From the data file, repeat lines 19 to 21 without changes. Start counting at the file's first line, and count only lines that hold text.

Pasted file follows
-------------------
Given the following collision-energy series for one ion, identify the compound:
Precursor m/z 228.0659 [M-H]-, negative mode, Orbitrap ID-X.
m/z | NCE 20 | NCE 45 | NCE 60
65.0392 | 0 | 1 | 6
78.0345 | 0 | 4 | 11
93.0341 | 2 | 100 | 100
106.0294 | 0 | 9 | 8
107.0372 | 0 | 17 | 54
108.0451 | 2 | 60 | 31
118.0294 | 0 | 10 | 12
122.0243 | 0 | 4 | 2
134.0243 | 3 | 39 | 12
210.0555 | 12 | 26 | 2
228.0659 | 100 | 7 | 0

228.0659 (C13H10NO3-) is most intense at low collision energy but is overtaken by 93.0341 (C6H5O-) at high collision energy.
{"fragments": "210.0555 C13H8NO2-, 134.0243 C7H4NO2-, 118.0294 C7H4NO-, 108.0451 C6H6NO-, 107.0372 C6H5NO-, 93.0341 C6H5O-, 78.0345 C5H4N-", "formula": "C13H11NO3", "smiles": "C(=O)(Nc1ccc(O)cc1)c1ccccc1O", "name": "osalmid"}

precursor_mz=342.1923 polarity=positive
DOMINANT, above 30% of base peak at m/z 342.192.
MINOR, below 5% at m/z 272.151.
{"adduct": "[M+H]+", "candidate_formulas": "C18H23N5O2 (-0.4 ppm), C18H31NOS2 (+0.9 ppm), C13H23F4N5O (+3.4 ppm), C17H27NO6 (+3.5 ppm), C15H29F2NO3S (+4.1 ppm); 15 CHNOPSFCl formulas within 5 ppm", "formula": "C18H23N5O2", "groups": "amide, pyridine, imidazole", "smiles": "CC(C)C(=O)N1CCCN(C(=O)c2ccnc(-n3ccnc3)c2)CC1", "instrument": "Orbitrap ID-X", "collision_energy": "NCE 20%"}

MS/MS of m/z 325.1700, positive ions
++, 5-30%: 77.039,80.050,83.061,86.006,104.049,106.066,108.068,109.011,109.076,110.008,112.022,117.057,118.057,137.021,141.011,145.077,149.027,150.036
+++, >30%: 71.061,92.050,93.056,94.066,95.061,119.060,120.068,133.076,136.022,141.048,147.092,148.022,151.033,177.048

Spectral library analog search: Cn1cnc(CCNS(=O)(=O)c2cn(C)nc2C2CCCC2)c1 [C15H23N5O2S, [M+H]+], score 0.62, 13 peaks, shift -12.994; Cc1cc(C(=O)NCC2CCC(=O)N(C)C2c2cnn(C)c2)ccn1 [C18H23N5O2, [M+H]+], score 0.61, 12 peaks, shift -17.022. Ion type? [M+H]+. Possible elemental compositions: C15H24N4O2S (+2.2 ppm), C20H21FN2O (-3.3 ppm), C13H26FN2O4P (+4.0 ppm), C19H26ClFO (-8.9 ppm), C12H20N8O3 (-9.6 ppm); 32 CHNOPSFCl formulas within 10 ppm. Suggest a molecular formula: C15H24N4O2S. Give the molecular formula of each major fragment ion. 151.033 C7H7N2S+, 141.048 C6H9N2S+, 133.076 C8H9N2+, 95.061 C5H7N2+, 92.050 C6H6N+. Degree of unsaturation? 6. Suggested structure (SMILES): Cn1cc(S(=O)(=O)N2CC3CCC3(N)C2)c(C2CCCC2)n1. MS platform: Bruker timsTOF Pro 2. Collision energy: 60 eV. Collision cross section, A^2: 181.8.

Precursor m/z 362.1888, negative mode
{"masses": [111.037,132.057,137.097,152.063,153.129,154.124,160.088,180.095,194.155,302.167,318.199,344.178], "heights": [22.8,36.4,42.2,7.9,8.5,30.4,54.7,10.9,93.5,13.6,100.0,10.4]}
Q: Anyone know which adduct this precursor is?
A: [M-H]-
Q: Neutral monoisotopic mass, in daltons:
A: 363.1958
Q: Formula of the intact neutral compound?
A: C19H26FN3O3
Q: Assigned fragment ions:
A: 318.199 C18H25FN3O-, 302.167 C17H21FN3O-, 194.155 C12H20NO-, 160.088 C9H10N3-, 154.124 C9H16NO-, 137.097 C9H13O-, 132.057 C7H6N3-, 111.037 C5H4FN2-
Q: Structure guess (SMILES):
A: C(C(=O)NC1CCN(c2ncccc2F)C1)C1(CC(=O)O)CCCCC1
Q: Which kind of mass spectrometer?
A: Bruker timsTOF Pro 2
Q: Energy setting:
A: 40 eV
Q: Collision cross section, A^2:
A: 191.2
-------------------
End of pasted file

MINOR, below 5% at m/z 272.151.
{"adduct": "[M+H]+", "candidate_formulas": "C18H23N5O2 (-0.4 ppm), C18H31NOS2 (+0.9 ppm), C13H23F4N5O (+3.4 ppm), C17H27NO6 (+3.5 ppm), C15H29F2NO3S (+4.1 ppm); 15 CHNOPSFCl formulas within 5 ppm", "formula": "C18H23N5O2", "groups": "amide, pyridine, imidazole", "smiles": "CC(C)C(=O)N1CCCN(C(=O)c2ccnc(-n3ccnc3)c2)CC1", "instrument": "Orbitrap ID-X", "collision_energy": "NCE 20%"}

MS/MS of m/z 325.1700, positive ions